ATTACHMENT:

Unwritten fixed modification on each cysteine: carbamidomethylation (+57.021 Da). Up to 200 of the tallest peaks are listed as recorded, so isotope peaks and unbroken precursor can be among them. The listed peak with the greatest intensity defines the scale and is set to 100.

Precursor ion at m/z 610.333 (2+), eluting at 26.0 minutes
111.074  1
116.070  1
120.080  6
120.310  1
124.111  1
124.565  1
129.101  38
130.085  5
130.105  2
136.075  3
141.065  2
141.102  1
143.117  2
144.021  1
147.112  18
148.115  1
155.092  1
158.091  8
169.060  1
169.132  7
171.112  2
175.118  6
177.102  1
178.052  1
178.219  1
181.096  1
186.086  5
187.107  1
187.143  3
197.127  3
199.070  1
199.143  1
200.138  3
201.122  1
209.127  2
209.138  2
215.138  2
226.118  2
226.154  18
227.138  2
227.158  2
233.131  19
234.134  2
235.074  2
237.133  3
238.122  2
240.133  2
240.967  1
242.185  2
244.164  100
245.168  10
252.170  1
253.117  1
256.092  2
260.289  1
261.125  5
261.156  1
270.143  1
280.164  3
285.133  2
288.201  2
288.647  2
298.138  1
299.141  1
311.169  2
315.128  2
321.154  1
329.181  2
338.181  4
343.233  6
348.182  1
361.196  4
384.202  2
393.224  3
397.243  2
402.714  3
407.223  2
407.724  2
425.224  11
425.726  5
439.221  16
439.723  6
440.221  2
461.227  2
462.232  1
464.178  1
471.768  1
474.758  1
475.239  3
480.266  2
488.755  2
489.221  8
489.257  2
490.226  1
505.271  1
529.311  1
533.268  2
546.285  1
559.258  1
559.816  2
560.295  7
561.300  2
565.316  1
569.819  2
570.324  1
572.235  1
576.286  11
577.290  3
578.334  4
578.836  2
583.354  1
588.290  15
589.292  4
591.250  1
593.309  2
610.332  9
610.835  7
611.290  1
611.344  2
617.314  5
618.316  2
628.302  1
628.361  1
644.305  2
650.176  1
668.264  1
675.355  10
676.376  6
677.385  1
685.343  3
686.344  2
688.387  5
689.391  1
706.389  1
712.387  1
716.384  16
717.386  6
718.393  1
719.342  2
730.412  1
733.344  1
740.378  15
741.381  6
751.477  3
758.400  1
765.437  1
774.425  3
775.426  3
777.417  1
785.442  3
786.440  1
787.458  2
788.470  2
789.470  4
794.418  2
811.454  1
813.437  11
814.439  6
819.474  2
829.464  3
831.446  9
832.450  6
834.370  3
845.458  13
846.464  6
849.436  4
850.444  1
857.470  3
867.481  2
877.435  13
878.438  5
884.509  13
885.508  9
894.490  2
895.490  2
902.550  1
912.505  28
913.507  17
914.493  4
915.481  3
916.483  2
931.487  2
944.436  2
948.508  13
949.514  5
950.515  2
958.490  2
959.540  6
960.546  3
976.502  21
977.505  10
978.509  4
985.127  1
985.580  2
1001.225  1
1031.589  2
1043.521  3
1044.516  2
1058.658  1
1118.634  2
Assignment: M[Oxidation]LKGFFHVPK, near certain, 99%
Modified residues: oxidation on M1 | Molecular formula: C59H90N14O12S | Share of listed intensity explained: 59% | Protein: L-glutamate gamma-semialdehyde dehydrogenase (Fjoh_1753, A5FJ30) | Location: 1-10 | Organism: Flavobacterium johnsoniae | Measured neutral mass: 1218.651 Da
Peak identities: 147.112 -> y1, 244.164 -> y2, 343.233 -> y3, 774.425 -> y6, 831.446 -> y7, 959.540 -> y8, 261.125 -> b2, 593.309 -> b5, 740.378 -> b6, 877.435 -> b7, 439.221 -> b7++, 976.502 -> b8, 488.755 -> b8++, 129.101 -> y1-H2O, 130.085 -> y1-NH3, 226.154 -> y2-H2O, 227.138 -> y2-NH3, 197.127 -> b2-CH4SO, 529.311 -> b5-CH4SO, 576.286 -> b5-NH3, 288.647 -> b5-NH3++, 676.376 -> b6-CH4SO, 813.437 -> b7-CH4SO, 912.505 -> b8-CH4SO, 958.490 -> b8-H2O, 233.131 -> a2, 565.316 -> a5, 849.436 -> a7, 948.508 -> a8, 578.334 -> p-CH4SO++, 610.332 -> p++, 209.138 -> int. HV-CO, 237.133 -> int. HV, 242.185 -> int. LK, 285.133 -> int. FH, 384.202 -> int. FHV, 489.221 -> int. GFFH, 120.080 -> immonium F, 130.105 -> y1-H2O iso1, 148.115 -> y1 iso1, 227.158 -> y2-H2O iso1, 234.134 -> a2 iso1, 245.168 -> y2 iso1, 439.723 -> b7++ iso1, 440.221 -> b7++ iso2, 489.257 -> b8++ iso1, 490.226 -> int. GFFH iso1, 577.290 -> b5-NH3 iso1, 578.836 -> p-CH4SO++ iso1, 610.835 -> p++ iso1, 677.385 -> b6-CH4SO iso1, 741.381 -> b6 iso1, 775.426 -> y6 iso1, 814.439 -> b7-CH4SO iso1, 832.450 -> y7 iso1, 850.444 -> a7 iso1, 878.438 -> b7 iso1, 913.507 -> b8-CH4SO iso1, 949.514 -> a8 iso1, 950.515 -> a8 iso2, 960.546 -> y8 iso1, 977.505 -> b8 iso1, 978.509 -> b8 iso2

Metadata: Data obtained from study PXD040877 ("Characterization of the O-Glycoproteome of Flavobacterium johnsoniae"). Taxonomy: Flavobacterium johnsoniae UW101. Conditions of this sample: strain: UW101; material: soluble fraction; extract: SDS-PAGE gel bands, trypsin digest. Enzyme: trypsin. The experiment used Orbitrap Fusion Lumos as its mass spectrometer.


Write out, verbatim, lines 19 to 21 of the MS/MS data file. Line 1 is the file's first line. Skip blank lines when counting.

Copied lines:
155.092  1
158.091  8
169.060  1